1 Corinthians 2:2 And so it was with me, brothers and sisters. When I came to you, I did not come with eloquence or human wisdom as I proclaimed to you the testimony about God.[a] 2 For I resolved to know nothing while I was with you except Jesus Christ and him crucified. 3 I came to you in weakness with great fear and trembling. 4 My message and my preaching were not with wise and persuasive words, but with a demonstration of the Spirit’s power, 5 so that your faith might not rest on human wisdom, but on God’s power. New International Version (NIV)
I’m a big fan of the Apostle Paul. Here’s a guy that was well respected in his community. A “Pharisee of Pharisees” by his own words, meaning all the religious leaders around him wanted to be like him. If he was an artist he would’ve been an artists’ artist. The kind of artist that makes you feel cool to bring them up in conversation. “Oh man they are just soooo good, I’ve been listening to them for, like, awhile now y’know…” Paul was that guy. He was respected not only because he was awesome at following the religious code of his tribe, but also because of the way he went after this new sect who claimed to know the Messiah. A claim he totally disbelieved. Many followers of Jesus were tortured and imprisoned because of him. He even held the coats of his peers and approvingly watched them stone the first Christian martyr Stephen to death. He was a zealous man firm in his convictions. What makes me a big fan of the Apostle Paul isn’t any of those things (especially the stoning part).
Paul’s Amazing Turnaround
What amazes me about Paul is how he responded with his life after he had a face to face encounter with Jesus on the road to Damascus. Paul had everything he could want out of life up to that point. He was popular and intellectually accomplished. As far as we can tell he was financially secure. But after meeting Jesus none of that meant anything to him anymore. From that moment on he was willing to be rejected and hated by the community he had made his “name” in. For a while, quite possibly a few years, he wasn’t fully trusted by many Christians because of his past. He moved from being independent and firmly established in his community to being a couch surfing missionary traveling across the Middle East, depending heavily on funding from and the hospitality of others. He did all this just to tell people what Jesus had done for Him and the world. He went from torturing Christians to enduring torture and imprisonment for the sake of sharing the Gospel. Paul was able to do this, not because of his stellar self-confidence, but because he found a new standard to base his confidence in. His identity was no longer in his friends, his goodness, his talents, his money, his marital status, or his circumstance. His identity was in Christ. He considered himself to be nothing but a sinner saved by Jesus sacrifice with nothing good to boast about in himself. All he that he had, he decided to offer back to God and leveraged his life for God’s glory and not his own.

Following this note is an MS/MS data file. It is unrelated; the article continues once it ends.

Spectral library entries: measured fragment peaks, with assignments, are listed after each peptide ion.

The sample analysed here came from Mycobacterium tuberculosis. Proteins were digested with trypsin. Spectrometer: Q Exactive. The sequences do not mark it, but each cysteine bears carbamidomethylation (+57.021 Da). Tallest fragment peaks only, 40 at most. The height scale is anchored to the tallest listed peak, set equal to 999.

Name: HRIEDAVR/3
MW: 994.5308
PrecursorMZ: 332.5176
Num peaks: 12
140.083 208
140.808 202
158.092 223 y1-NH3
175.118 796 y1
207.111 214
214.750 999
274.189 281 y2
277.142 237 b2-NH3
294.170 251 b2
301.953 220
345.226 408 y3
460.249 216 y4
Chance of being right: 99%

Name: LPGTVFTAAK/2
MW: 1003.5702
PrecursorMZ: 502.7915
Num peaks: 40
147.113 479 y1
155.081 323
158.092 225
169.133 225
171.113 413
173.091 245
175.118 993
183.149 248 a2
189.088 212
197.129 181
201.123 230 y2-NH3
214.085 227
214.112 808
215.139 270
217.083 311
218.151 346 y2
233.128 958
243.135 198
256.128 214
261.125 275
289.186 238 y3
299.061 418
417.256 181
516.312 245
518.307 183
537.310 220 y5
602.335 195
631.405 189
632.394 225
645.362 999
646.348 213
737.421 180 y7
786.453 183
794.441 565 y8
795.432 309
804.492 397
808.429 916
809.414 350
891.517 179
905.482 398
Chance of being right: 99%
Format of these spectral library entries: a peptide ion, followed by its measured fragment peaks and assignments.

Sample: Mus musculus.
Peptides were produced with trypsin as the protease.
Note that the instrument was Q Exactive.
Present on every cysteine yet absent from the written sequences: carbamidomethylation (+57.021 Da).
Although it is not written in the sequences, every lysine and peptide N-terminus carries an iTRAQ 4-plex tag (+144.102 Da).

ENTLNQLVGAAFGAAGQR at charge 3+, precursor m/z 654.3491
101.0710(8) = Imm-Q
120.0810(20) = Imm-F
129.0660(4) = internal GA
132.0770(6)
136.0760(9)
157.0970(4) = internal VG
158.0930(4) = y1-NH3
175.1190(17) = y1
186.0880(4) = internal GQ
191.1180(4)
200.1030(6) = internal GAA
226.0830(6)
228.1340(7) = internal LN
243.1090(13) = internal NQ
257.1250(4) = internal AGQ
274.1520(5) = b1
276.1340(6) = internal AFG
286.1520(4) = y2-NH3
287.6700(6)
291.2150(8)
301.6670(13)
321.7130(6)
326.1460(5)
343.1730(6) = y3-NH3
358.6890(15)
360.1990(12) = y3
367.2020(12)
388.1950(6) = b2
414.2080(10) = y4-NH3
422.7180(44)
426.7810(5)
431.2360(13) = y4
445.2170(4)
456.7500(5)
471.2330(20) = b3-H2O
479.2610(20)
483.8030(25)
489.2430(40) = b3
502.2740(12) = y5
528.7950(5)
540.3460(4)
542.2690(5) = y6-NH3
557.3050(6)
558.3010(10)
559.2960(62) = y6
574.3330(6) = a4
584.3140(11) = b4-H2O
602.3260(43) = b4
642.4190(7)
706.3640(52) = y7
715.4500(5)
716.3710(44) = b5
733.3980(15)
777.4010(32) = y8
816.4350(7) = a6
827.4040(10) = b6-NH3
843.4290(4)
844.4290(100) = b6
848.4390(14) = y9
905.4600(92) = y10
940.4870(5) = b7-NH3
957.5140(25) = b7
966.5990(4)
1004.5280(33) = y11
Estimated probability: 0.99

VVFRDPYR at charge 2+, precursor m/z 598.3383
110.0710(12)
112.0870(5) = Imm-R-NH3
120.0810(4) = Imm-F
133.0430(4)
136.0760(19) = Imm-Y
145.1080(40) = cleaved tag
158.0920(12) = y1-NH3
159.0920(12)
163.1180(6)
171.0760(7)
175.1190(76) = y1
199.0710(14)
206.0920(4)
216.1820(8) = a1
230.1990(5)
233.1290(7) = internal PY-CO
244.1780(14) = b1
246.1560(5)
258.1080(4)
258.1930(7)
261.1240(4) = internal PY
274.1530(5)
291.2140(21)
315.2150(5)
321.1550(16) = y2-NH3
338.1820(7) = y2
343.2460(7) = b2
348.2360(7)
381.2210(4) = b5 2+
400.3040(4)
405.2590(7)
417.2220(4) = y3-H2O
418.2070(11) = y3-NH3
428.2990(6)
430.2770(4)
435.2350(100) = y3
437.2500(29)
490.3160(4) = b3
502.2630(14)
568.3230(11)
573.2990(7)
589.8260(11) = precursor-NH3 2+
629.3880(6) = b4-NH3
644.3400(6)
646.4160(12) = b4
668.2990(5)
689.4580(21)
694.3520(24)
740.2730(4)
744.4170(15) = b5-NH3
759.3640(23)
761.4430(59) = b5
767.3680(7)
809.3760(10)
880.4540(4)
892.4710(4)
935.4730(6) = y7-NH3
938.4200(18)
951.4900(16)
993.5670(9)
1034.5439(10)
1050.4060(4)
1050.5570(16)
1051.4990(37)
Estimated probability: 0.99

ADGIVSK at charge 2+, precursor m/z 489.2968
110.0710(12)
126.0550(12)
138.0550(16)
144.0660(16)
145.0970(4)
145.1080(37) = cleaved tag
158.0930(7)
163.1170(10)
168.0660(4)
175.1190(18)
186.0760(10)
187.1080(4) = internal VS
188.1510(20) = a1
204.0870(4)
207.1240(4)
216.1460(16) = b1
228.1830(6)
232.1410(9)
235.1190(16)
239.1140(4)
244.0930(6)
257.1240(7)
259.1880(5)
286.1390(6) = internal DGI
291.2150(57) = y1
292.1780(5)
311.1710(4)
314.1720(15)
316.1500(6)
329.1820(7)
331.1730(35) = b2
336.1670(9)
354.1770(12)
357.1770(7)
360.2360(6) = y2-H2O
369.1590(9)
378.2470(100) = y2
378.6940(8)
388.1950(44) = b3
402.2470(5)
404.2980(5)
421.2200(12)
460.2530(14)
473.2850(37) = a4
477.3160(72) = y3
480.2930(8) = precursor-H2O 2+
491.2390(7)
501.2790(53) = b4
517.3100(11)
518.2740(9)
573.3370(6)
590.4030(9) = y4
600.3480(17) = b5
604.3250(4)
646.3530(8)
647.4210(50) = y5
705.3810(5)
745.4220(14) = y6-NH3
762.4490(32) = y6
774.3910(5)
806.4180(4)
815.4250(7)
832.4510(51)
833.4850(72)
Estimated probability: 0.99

What Paul’s Life Teaches Us About God
I believe God chose to reveal himself to Paul to teach us a couple of things about Himself. First, no one is outside of the reach of God’s grace. The biblical scene of the stoning of Stephen unfortunately reminds me of the beheadings carried out by ISIS in present times. God offered grace and redemption to a man who was cheering on a brutal execution of one of Jesus’s fully devoted followers. Secondly, when it came to living a perfect religious life Paul was disciplined like no other. He could’ve easily continued to trust in his own abilities and his own righteousness and not submit himself in obedience to Jesus’s will for his life. Paul’s example shows us that no human should rely on their own self-righteousness. Our best efforts in our own strength are of no lasting value when compared to the perfection of God.
Finding Our Identity in Christ
As artists it is so easy to get caught up in our creative and technical abilities. We get puffed up and prideful when we pull something off, or we’re devastated when something doesn’t go right. We want to impress people with our songs or playing. We want to get asked back to perform, or wonder for days why we didn’t get called back to do an annual event.
These things inhibit us from becoming the follower and the artist that Jesus wants us to be. When we find our confidence in what Jesus has done for us and not what we can do, then we become the types of people that others hope to become. We may lack abilities in areas that other artists rock in, but if we have a confidence in Jesus people will be drawn to Him through us. If we happen to be exceptionally talented in other ways, people will be drawn to Jesus through that as well. People recognize humble spirits and will see in our life that Jesus is still more important than anything we could ever offer.
If art or anything else is what we are living for we will never be satisfied, but if we live for Jesus we will find our fill, we will receive the Living Water, and we will offer it to a dying, thirsty world.
Your Turn to Share
In what ways does has the story of Paul impacted your life? How has your pursuit of Jesus helped you become comfortable in your own skin?